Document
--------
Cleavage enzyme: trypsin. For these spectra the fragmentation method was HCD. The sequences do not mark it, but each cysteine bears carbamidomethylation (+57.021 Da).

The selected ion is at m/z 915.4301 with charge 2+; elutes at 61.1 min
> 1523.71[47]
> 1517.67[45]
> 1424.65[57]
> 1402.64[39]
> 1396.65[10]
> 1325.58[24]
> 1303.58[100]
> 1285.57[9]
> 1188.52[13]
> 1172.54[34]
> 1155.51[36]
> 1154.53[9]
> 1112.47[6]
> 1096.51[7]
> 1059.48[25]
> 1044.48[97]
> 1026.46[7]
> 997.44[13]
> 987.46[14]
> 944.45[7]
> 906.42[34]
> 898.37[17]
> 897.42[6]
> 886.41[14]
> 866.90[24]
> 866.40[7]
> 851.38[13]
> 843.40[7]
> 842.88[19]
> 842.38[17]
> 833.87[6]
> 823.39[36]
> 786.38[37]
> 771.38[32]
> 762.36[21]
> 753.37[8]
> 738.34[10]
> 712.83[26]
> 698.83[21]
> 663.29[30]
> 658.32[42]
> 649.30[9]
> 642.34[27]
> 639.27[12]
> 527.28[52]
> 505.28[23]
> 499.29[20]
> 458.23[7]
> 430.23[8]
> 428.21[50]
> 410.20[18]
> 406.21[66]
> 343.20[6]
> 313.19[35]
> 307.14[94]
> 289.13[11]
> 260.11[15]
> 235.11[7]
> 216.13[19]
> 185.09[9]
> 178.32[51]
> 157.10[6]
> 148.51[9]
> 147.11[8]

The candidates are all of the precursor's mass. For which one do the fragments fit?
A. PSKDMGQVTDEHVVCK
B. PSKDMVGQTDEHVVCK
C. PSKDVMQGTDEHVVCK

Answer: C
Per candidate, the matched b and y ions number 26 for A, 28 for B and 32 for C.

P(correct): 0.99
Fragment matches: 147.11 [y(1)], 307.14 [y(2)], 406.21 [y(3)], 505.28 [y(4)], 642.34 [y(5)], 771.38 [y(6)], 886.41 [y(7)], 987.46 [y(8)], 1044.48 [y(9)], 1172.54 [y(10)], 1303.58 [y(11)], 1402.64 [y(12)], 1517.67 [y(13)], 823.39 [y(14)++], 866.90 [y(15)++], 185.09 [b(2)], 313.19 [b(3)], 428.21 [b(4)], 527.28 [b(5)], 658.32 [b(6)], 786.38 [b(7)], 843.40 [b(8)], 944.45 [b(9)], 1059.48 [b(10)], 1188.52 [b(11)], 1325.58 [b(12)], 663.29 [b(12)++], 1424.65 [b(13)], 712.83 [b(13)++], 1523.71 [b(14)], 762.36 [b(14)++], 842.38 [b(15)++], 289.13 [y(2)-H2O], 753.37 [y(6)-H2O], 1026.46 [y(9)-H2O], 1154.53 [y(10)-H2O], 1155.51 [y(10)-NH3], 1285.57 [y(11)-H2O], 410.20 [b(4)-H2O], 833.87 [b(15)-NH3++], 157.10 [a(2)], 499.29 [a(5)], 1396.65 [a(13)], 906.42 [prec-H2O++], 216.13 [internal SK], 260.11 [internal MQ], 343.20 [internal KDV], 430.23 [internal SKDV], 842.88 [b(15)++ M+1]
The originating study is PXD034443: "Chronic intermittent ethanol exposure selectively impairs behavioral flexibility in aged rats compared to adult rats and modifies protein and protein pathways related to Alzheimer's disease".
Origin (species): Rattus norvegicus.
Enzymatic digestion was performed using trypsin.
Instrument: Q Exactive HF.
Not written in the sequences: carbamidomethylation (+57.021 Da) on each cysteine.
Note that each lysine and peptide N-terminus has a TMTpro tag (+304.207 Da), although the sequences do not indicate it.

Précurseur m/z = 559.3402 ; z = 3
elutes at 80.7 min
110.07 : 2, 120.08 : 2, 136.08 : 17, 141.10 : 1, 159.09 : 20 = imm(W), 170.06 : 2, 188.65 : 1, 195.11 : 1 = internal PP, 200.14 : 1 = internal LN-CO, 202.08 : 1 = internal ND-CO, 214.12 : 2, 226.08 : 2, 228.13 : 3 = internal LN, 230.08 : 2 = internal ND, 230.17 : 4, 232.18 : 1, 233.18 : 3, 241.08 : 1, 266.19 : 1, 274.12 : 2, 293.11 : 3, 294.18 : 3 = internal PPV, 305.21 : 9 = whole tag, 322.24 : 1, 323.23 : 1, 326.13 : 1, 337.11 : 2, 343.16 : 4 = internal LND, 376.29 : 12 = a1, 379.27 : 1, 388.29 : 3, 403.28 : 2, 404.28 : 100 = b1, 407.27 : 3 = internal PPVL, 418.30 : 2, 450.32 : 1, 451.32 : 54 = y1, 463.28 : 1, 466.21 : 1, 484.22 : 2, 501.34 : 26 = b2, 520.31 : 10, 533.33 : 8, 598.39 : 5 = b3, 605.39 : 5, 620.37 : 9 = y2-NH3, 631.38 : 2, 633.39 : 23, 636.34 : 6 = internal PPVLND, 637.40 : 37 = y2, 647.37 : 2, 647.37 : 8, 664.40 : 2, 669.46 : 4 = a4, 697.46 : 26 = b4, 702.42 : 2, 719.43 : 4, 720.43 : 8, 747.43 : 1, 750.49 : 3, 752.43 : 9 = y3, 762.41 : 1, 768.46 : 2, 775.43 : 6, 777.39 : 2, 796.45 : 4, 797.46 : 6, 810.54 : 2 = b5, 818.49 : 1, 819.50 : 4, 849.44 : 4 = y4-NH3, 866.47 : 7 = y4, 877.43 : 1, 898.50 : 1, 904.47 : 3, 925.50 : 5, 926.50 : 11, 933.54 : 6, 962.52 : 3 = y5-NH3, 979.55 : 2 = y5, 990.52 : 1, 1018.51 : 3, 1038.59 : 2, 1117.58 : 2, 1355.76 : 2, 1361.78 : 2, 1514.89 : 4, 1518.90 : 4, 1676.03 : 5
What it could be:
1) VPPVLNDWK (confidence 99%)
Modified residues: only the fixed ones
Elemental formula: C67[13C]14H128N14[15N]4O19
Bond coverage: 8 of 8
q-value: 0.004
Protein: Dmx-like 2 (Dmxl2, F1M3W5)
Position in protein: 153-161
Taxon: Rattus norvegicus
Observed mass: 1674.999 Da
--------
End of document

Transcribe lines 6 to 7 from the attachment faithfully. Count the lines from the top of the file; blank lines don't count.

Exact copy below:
> 1402.64[39]
> 1396.65[10]